A new twist on private mortgage insurance gives homeowners a chance to get back some of the premiums they pay.

Lenders usually require PMI to cover their risk when a mortgage exceeds 80 percent of a home's price - adding about $108 a month to a $180,000 loan.Some borrowers have ducked PMI with a cheaper "80-10-10" arrangement: a mortgage for 80 percent of the price, a 10 percent cash down payment and a second mortgage (often with a 15-year term) for the remaining 10 percent.

Now mortgage-insurance companies have come up with attractive alternatives to 80-10-10 packages. With "financed-premium" plans, available from many lenders, you make monthly payments in the same ballpark as for 80-10-10s.

The lump-sum cost of the mortgage insurance is rolled into your loan, modestly boosting your monthly payment.

What sets the new plans apart is that you are eligible for a refund of a hefty part of your premium if you sell the house, refinance or persuade the lender to drop your PMI. Another plus: You might still qualify for a home-equity loan or line of credit - tough to get if you already have a second mortgage as part of an 80-10-10.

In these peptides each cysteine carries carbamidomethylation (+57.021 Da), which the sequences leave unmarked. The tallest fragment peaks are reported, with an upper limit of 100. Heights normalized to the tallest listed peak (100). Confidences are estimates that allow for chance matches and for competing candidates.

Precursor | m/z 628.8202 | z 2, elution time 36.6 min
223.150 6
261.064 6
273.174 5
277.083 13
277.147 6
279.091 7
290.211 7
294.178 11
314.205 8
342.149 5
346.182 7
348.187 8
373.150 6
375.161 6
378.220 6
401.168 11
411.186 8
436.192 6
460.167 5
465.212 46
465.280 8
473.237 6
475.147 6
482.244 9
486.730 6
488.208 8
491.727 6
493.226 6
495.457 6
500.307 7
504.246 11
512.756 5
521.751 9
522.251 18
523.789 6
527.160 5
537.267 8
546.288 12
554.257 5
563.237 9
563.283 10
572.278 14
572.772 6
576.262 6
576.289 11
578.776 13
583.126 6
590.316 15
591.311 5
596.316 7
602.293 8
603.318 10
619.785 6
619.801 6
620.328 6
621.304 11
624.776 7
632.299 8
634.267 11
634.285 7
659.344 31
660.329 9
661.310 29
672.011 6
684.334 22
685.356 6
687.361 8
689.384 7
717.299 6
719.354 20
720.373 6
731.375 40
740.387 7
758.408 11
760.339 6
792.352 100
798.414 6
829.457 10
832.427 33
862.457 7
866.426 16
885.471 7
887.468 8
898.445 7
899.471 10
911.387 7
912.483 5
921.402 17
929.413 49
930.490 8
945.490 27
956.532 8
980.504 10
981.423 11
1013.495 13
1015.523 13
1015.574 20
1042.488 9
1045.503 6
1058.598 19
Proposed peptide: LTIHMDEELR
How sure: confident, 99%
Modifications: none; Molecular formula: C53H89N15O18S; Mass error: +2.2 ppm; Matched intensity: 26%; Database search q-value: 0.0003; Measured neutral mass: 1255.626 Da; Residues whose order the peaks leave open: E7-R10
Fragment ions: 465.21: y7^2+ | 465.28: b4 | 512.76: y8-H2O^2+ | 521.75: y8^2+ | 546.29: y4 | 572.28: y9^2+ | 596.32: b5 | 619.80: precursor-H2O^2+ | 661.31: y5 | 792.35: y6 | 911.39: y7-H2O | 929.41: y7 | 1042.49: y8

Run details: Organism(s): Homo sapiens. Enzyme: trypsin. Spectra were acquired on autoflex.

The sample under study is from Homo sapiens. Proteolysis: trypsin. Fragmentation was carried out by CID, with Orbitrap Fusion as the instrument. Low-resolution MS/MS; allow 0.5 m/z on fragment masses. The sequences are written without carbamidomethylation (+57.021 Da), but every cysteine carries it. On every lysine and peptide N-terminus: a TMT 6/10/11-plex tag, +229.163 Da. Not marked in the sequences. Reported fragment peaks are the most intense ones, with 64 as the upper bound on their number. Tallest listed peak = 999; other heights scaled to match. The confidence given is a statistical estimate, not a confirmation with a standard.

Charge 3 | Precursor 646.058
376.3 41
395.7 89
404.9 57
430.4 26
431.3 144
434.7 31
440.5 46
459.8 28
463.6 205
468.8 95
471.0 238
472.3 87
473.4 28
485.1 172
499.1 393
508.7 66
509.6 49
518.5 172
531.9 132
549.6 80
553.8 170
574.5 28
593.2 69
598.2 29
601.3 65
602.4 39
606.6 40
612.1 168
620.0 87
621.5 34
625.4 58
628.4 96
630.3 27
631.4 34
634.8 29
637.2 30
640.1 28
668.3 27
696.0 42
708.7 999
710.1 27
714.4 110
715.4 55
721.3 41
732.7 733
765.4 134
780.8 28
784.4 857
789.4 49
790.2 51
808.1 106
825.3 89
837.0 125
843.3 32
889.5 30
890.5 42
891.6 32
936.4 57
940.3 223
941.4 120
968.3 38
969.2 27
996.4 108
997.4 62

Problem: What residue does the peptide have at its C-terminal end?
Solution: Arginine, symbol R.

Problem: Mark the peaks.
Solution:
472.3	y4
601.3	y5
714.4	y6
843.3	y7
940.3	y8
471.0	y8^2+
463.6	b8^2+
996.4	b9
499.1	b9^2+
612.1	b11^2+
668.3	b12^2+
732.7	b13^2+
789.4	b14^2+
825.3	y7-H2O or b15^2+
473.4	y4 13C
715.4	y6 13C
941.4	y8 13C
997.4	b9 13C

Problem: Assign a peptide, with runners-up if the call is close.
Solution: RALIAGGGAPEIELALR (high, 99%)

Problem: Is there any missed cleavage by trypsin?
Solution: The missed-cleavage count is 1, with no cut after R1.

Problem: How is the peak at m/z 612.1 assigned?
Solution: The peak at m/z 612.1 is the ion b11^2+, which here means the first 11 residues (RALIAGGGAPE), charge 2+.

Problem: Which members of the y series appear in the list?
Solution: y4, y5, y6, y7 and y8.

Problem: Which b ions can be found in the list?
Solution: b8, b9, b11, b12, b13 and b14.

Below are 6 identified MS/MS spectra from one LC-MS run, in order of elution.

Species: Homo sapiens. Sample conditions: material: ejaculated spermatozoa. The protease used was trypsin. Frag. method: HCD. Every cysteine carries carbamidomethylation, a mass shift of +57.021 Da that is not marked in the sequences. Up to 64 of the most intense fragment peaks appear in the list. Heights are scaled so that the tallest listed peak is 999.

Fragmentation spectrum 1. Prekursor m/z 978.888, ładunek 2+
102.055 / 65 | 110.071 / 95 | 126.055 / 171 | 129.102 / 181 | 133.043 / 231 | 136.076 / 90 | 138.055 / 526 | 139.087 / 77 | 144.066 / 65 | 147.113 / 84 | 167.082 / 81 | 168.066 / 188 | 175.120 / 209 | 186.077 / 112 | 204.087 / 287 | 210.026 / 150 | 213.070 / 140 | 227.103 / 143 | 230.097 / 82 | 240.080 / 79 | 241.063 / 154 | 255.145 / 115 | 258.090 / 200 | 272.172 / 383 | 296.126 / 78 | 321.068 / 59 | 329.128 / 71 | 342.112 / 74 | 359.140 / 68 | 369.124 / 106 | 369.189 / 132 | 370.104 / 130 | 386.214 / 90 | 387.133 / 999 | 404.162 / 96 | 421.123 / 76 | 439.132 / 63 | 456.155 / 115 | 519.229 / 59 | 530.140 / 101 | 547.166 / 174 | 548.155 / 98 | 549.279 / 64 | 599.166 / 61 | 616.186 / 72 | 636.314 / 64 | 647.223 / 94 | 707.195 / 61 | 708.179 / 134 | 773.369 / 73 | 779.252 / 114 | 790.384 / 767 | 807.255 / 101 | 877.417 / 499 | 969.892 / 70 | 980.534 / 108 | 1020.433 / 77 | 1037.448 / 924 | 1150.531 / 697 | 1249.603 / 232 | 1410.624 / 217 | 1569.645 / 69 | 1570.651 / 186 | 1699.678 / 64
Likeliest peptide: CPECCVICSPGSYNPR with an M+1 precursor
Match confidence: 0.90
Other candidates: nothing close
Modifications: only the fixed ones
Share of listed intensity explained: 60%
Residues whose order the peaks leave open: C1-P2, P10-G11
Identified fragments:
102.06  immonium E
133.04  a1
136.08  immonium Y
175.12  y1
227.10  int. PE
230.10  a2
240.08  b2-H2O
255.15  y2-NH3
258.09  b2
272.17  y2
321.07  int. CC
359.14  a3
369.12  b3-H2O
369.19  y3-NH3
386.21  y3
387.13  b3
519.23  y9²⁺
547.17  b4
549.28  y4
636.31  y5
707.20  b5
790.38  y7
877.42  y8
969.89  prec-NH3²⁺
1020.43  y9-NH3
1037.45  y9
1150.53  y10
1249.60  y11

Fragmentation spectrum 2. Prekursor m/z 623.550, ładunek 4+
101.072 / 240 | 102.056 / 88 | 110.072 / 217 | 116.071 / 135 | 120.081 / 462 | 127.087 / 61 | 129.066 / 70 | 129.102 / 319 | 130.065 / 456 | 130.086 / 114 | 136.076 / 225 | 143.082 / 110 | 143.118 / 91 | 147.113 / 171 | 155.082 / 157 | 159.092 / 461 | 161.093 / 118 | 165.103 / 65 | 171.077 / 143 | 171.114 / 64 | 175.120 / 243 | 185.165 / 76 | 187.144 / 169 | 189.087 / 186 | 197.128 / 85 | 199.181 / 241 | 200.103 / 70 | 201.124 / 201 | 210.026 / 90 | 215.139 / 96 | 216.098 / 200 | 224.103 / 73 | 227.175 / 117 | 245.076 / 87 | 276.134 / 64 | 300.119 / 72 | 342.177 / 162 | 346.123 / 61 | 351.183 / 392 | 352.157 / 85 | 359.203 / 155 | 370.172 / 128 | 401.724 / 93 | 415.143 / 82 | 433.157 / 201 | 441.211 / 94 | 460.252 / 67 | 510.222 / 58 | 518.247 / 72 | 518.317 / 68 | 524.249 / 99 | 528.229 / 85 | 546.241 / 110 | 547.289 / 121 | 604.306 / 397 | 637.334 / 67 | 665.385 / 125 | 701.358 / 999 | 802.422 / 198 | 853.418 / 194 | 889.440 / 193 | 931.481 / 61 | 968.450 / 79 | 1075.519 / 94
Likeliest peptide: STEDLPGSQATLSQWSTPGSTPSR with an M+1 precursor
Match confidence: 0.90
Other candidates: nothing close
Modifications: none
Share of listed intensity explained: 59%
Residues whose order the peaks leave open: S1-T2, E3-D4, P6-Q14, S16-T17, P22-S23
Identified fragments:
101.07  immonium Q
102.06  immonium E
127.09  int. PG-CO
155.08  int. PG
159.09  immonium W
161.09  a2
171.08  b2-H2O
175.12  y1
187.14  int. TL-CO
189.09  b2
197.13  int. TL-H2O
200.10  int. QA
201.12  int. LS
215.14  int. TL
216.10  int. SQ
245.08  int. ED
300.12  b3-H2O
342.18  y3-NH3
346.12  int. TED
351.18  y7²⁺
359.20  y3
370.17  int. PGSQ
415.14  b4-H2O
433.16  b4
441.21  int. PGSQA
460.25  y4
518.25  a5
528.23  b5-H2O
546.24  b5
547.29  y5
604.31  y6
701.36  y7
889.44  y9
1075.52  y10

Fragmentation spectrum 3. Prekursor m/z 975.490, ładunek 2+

Here's how the two strategies would compare if you purchased a $200,000 home and made a $20,000 down payment:

- If you chose an 80-10-10, you might have a first mortgage of $160,000 at 7 percent for 30 years and a second mortgage of $20,000 at 8.5 percent for 15 years. Monthly payment: $1,261.

- With the Financed Single Premium plan offered by Mortgage Guaranty Insurance Corp., a $4,230 mortgage-insurance premium would be added to your $180,000, 7 percent loan balance, for a total mortgage amount of $184,230. Monthly payment: $1,226.

Assume that at the end of five years you either move or refinance. You would have paid about $2,100 less with the mortgage insurance, and you would be eligible for a refund of 40 percent of your premium ($1,692). Refunds are based on how long you use the mortgage insurance. One year after closing, you're eligible for an 81 percent refund; two years after closing, you could get back 65 percent.

An 80-10-10 could still be the better choice if you pay off the second mortgage quickly, or if it keeps your loan amount below the threshold for "jumbo" loans, which boost your interest rate by up to half a percentage point.